As I walk outside, up toward the taqueria, past Pederson’s Quick Mart–it’s been there this whole many decades… the ghosts begin to whisper. Jim. He worked at the record store around the corner on Taylor, I don’t remember its name. I’d walk up and visit him on my lunch hour, and we’d hang out at Virginia Cafe in the evenings. The following summer I went to LA to visit after he’d moved there, there also working in a record store. He died a bit after that, back in Portland, found dead on the Galleria bathroom floor–a downtown mall just a block away from Nordstrom–with a needle in his arm. I always feel cold when I imagine him lying there. He was such a sweet, sweet guy, always nice and caring; I don’t know what went wrong in his life, but today I say Hey Jim as I walk down the block.

The other ghosts are more friendships that became elusive as I moved my life forward. Tammy and Jan, the other two musketeers of Friday and Saturday nights, dancing, laughing, slopping souvlakia sauce on our cowboy boots at Taki’s at the end of the night. They were also members of the downtown work-a-day circuit. We all worked on that few-block radius hub and would circulate through each other’s days on breaks and meet for lunch, and we’d all wind up at VC at the end of the day.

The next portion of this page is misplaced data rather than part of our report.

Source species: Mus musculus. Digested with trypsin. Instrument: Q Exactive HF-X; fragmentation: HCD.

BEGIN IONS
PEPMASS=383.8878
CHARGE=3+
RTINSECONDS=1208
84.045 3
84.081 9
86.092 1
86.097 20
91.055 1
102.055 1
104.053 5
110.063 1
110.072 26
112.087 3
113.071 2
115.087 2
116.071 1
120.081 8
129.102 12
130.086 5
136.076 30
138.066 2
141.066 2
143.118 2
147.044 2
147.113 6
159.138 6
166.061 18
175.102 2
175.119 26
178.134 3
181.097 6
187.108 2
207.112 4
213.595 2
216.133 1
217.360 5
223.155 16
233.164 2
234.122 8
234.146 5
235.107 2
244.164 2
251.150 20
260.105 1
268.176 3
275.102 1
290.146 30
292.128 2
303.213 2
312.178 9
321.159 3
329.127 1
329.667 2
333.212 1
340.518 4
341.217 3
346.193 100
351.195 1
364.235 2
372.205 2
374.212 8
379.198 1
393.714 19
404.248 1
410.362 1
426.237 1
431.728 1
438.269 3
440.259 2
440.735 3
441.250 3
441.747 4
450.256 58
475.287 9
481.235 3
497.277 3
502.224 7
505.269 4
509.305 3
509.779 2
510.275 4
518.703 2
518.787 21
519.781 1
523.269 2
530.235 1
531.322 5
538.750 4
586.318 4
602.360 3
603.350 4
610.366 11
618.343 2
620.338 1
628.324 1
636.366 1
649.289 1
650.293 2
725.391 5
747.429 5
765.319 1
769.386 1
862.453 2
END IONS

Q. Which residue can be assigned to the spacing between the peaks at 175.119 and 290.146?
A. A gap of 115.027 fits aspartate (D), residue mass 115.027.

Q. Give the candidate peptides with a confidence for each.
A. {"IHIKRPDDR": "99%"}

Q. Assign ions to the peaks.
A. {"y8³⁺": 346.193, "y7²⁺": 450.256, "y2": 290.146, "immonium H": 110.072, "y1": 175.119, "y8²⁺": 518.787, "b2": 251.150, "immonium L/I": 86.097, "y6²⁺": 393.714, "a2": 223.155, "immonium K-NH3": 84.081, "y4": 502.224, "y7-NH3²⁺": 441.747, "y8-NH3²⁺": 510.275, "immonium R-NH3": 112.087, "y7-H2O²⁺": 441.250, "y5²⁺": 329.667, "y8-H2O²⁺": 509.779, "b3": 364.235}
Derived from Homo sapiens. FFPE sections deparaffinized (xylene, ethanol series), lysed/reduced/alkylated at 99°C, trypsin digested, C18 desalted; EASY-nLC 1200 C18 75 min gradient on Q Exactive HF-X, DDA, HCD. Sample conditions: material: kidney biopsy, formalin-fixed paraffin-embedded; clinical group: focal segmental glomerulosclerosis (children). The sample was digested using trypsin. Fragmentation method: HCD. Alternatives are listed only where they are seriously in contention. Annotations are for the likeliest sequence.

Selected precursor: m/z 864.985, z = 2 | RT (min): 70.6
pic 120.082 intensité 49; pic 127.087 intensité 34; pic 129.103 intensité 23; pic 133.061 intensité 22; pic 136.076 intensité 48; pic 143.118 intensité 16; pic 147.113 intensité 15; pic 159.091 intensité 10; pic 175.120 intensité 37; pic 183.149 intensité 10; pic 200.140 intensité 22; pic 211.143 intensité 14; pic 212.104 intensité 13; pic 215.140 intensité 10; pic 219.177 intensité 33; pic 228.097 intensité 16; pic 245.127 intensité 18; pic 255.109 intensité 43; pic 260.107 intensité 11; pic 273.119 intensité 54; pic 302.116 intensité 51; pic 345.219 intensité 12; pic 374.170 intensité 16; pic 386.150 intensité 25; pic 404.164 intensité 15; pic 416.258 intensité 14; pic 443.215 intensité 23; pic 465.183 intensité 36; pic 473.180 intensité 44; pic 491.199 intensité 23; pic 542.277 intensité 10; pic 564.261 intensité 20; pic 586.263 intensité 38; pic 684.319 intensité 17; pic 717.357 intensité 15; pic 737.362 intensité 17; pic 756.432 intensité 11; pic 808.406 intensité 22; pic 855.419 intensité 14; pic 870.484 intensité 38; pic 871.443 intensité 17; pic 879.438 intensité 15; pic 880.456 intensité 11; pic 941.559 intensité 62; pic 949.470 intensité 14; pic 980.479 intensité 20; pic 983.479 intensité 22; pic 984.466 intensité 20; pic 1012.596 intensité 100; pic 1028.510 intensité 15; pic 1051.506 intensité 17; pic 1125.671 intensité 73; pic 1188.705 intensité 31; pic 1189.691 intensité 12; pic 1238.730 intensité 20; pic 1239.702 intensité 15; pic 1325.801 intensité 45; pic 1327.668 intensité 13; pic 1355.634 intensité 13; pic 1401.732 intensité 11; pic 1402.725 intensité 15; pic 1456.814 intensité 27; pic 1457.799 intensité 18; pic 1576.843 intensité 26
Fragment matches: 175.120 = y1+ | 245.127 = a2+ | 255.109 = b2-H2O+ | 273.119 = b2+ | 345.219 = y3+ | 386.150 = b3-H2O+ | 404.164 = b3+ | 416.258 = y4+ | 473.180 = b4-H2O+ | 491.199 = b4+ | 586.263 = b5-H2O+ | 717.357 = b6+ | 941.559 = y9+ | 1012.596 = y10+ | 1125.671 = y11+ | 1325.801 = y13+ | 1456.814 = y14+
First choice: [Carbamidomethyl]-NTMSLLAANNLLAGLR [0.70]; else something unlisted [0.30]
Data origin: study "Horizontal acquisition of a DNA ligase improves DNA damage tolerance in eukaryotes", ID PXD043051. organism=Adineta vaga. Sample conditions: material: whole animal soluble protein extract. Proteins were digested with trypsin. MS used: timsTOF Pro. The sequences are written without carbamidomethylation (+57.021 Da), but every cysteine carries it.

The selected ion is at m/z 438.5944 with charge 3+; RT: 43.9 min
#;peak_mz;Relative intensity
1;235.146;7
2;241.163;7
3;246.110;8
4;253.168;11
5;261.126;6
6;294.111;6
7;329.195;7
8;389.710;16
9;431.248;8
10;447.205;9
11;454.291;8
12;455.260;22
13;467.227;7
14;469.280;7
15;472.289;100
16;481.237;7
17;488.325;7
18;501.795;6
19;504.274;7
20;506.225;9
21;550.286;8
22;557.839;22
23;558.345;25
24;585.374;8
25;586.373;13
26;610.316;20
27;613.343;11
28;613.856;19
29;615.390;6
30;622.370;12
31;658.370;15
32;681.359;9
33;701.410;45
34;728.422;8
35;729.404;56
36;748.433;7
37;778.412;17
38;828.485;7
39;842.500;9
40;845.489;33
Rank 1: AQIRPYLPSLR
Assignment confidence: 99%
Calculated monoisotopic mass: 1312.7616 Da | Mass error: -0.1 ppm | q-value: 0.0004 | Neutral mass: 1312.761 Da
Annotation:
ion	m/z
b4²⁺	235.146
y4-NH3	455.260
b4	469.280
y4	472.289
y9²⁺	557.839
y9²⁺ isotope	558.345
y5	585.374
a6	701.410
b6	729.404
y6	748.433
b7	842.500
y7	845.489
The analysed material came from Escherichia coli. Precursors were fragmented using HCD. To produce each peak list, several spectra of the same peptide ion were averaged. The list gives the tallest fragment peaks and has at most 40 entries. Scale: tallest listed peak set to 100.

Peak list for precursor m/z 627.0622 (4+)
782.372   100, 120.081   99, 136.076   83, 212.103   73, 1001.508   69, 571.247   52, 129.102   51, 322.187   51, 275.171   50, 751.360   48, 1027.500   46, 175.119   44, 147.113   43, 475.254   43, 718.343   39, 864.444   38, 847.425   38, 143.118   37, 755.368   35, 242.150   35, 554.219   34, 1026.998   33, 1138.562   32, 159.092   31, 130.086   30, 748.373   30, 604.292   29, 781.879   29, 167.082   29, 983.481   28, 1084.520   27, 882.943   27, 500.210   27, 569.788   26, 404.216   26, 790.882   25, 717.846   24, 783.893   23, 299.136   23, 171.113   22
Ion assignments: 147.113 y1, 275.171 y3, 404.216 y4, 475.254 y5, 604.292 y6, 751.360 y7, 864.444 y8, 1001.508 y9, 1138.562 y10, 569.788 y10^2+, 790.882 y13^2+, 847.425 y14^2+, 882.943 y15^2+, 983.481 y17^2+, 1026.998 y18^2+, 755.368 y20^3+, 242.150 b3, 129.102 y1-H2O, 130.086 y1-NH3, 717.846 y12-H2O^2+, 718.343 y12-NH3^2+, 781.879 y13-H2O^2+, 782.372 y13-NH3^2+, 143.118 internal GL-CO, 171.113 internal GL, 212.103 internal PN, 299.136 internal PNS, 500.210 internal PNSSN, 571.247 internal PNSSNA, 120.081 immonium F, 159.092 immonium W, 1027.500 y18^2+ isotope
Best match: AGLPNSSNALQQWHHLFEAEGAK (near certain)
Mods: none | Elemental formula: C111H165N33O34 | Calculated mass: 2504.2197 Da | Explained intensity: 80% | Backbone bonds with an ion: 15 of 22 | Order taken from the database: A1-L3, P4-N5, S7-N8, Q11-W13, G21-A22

There were other members of our crew–the other Jim, Andrew of course, Rodney, Alan, Barbara, and a cast of VC regulars whose names I’ve forgotten or possibly never knew. That summer, 1990, we had a good summer. Work, music, river trips, running around the city late night. We had a good summer, a good youth.